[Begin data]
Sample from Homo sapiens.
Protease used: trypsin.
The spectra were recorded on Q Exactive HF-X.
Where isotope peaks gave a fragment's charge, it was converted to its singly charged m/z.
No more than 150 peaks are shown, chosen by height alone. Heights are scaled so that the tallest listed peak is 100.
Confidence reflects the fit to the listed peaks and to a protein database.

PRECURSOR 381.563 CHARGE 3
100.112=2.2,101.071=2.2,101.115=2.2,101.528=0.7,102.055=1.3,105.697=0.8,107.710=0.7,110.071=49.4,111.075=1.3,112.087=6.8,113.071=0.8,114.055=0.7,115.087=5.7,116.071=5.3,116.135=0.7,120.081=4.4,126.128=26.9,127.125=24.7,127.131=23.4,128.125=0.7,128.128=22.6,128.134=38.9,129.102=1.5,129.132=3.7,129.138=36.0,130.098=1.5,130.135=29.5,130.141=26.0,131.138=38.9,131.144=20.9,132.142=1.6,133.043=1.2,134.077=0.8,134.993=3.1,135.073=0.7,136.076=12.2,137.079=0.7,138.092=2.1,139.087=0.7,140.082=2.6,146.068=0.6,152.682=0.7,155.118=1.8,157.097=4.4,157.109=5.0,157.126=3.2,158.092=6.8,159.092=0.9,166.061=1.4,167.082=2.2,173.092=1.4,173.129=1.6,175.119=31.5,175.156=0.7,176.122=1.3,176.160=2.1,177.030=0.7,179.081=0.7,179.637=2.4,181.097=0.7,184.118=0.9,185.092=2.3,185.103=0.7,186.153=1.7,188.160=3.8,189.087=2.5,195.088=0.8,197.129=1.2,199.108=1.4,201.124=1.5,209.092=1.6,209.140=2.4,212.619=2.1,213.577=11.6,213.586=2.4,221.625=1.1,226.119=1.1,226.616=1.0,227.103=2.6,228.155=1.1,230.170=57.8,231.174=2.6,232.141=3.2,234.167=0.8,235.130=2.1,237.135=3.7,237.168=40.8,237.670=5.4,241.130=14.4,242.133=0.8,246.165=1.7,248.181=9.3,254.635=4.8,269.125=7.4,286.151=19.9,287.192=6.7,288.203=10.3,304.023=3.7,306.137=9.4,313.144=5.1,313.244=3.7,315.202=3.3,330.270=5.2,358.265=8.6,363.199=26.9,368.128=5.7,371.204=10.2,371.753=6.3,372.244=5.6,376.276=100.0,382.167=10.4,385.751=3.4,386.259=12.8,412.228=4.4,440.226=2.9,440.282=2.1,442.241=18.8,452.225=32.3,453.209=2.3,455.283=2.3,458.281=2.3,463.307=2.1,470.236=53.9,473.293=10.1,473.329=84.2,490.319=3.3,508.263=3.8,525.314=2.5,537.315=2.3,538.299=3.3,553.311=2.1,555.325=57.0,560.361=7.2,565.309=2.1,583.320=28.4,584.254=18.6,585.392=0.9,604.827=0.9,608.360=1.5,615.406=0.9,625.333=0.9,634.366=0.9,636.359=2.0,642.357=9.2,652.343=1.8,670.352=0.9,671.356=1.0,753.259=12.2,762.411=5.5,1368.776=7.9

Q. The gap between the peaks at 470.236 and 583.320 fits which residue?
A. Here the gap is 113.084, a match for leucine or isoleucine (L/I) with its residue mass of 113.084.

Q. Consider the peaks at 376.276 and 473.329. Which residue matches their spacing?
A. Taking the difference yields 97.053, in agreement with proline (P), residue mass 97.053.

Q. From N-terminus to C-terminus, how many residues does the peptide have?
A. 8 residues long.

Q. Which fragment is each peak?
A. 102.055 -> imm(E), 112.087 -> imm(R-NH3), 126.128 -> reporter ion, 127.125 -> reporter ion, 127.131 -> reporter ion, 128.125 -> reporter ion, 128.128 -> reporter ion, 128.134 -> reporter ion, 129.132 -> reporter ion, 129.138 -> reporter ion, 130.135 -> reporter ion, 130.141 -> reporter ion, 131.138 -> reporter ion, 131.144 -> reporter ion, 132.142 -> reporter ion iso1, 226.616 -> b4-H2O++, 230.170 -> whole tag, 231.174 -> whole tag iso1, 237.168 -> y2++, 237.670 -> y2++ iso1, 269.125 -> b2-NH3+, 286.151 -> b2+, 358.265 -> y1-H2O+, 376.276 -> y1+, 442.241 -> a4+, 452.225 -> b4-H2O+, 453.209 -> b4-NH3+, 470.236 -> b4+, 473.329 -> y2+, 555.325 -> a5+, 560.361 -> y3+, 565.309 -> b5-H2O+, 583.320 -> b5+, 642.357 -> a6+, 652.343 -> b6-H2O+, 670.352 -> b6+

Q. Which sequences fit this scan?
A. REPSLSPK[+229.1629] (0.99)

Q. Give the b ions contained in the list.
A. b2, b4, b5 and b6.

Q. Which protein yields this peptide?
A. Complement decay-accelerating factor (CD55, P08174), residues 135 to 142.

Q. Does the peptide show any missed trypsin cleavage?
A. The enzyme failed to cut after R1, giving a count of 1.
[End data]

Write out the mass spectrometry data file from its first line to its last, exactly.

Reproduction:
Sample from Homo sapiens.
Protease used: trypsin.
The spectra were recorded on Q Exactive HF-X.
Where isotope peaks gave a fragment's charge, it was converted to its singly charged m/z.
No more than 150 peaks are shown, chosen by height alone. Heights are scaled so that the tallest listed peak is 100.
Confidence reflects the fit to the listed peaks and to a protein database.

PRECURSOR 381.563 CHARGE 3
100.112=2.2,101.071=2.2,101.115=2.2,101.528=0.7,102.055=1.3,105.697=0.8,107.710=0.7,110.071=49.4,111.075=1.3,112.087=6.8,113.071=0.8,114.055=0.7,115.087=5.7,116.071=5.3,116.135=0.7,120.081=4.4,126.128=26.9,127.125=24.7,127.131=23.4,128.125=0.7,128.128=22.6,128.134=38.9,129.102=1.5,129.132=3.7,129.138=36.0,130.098=1.5,130.135=29.5,130.141=26.0,131.138=38.9,131.144=20.9,132.142=1.6,133.043=1.2,134.077=0.8,134.993=3.1,135.073=0.7,136.076=12.2,137.079=0.7,138.092=2.1,139.087=0.7,140.082=2.6,146.068=0.6,152.682=0.7,155.118=1.8,157.097=4.4,157.109=5.0,157.126=3.2,158.092=6.8,159.092=0.9,166.061=1.4,167.082=2.2,173.092=1.4,173.129=1.6,175.119=31.5,175.156=0.7,176.122=1.3,176.160=2.1,177.030=0.7,179.081=0.7,179.637=2.4,181.097=0.7,184.118=0.9,185.092=2.3,185.103=0.7,186.153=1.7,188.160=3.8,189.087=2.5,195.088=0.8,197.129=1.2,199.108=1.4,201.124=1.5,209.092=1.6,209.140=2.4,212.619=2.1,213.577=11.6,213.586=2.4,221.625=1.1,226.119=1.1,226.616=1.0,227.103=2.6,228.155=1.1,230.170=57.8,231.174=2.6,232.141=3.2,234.167=0.8,235.130=2.1,237.135=3.7,237.168=40.8,237.670=5.4,241.130=14.4,242.133=0.8,246.165=1.7,248.181=9.3,254.635=4.8,269.125=7.4,286.151=19.9,287.192=6.7,288.203=10.3,304.023=3.7,306.137=9.4,313.144=5.1,313.244=3.7,315.202=3.3,330.270=5.2,358.265=8.6,363.199=26.9,368.128=5.7,371.204=10.2,371.753=6.3,372.244=5.6,376.276=100.0,382.167=10.4,385.751=3.4,386.259=12.8,412.228=4.4,440.226=2.9,440.282=2.1,442.241=18.8,452.225=32.3,453.209=2.3,455.283=2.3,458.281=2.3,463.307=2.1,470.236=53.9,473.293=10.1,473.329=84.2,490.319=3.3,508.263=3.8,525.314=2.5,537.315=2.3,538.299=3.3,553.311=2.1,555.325=57.0,560.361=7.2,565.309=2.1,583.320=28.4,584.254=18.6,585.392=0.9,604.827=0.9,608.360=1.5,615.406=0.9,625.333=0.9,634.366=0.9,636.359=2.0,642.357=9.2,652.343=1.8,670.352=0.9,671.356=1.0,753.259=12.2,762.411=5.5,1368.776=7.9

Q. The gap between the peaks at 470.236 and 583.320 fits which residue?
A. Here the gap is 113.084, a match for leucine or isoleucine (L/I) with its residue mass of 113.084.

Q. Consider the peaks at 376.276 and 473.329. Which residue matches their spacing?
A. Taking the difference yields 97.053, in agreement with proline (P), residue mass 97.053.

Q. From N-terminus to C-terminus, how many residues does the peptide have?
A. 8 residues long.

Q. Which fragment is each peak?
A. 102.055 -> imm(E), 112.087 -> imm(R-NH3), 126.128 -> reporter ion, 127.125 -> reporter ion, 127.131 -> reporter ion, 128.125 -> reporter ion, 128.128 -> reporter ion, 128.134 -> reporter ion, 129.132 -> reporter ion, 129.138 -> reporter ion, 130.135 -> reporter ion, 130.141 -> reporter ion, 131.138 -> reporter ion, 131.144 -> reporter ion, 132.142 -> reporter ion iso1, 226.616 -> b4-H2O++, 230.170 -> whole tag, 231.174 -> whole tag iso1, 237.168 -> y2++, 237.670 -> y2++ iso1, 269.125 -> b2-NH3+, 286.151 -> b2+, 358.265 -> y1-H2O+, 376.276 -> y1+, 442.241 -> a4+, 452.225 -> b4-H2O+, 453.209 -> b4-NH3+, 470.236 -> b4+, 473.329 -> y2+, 555.325 -> a5+, 560.361 -> y3+, 565.309 -> b5-H2O+, 583.320 -> b5+, 642.357 -> a6+, 652.343 -> b6-H2O+, 670.352 -> b6+

Q. Which sequences fit this scan?
A. REPSLSPK[+229.1629] (0.99)

Q. Give the b ions contained in the list.
A. b2, b4, b5 and b6.

Q. Which protein yields this peptide?
A. Complement decay-accelerating factor (CD55, P08174), residues 135 to 142.

Q. Does the peptide show any missed trypsin cleavage?
A. The enzyme failed to cut after R1, giving a count of 1.